Late in the third quarter of the Tennessee Titans’ game against the Indianapolis Colts on Dec. 1, Ryan Succop kicked a 31-yard field goal to tie the score at 17.

Six games and 64 drives not involving a kneel-down later, the Titans have yet to replicate that rather pedestrian three-point feat. It has hardly mattered, but it has been a weird side note as Tennessee has surged into Sunday’s AFC championship game against the Kansas City Chiefs.

In fact, the Titans haven’t had much of a chance to even attempt a field goal since that Week 13 game against the Colts. In Week 14, Succop saw his 42-yard attempt against the Oakland Raiders hit the left upright. One week later against the Houston Texans, Succop’s 45-yard attempt was blocked. Tennessee hasn’t tried to kick a field goal since.

Succop isn’t even on the Titans’ active roster anymore: After starting the season on injured reserve because of a knee injury and then kicking poorly upon his return, Tennessee shut him down after that Week 15 game against the Texans and signed Greg Joseph off the practice squad to take his place. Joseph has successfully converted all 15 of his extra-point attempts over the past four games and kicked off 20 times, but he has yet to even try a field goal with the Titans.

It’s been some drought: Succop’s field goal against the Colts was Tennessee’s lone three-pointer over their past 10 games.

The reemergence of Ryan Tannehill at quarterback is at least partly responsible for this trend. Since he took over for Marcus Mariota in Week 7, the Titans have scored a touchdown on 34.6 percent of their drives (second in the NFL) and scored a field goal on 3.1 percent of them (last in the NFL). They’ve scored touchdowns on 31 trips inside the red zone (most in the league) and ended just one trip inside the 20 with a field goal (last in the league). That 31:1 ratio leads the NFL by a massive margin: Second place in that statistic over this span belongs to the Carolina Panthers at 17:4.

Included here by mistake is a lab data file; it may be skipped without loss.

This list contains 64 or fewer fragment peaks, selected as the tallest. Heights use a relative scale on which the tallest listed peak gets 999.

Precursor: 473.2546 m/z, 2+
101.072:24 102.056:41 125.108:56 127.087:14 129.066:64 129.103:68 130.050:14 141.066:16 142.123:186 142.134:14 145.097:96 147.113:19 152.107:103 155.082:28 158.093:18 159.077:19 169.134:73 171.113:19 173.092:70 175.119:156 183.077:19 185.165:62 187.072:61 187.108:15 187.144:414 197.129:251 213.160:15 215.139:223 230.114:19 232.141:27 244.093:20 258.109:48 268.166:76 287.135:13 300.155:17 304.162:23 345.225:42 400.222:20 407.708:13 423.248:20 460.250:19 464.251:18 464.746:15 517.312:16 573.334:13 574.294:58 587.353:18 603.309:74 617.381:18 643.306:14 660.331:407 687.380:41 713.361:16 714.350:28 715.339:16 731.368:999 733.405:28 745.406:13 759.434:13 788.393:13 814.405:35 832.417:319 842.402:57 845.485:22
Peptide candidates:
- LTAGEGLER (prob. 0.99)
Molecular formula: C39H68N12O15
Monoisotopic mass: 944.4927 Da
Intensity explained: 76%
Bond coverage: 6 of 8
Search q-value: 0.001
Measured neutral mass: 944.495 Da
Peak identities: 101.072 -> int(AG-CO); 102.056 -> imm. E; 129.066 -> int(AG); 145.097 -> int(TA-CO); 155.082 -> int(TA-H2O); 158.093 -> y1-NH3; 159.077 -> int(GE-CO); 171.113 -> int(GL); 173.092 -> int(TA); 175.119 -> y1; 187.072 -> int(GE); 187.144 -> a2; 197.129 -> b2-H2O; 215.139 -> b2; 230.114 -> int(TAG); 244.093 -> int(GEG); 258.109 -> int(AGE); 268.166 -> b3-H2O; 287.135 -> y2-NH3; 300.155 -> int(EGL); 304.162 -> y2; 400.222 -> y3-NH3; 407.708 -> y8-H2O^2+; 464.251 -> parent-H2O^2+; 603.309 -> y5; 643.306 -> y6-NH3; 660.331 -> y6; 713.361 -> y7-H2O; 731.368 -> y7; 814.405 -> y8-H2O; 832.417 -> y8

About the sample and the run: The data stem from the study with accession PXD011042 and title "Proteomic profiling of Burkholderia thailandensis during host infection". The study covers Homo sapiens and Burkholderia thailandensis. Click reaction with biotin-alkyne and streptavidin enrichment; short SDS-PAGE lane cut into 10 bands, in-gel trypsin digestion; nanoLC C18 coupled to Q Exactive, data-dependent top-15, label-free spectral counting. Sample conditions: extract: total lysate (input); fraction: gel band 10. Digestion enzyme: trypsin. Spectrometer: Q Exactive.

Of those 31 red zone touchdowns, 13 came on third or fourth down, including all three they scored from inside the 20-yard line in their upset of the Ravens in the divisional round Saturday. And since Tannehill took over, 18 of their 21 red zone plays on third or fourth down have resulted in a first down or touchdown, an 85.7 percent success rate. The average for the rest of the league over that span: 40.2 percent.

That, and opponents’ inability to stop running back Derrick Henry from gobbling up yardage, is keeping the Titans’ place kickers off the field except for extra points and kickoffs.

Joseph doesn’t seem to mind.

“Touchdowns win games,” he told reporters Wednesday. “I’m here to do whatever the team needs me to do to help put us in a position to win.”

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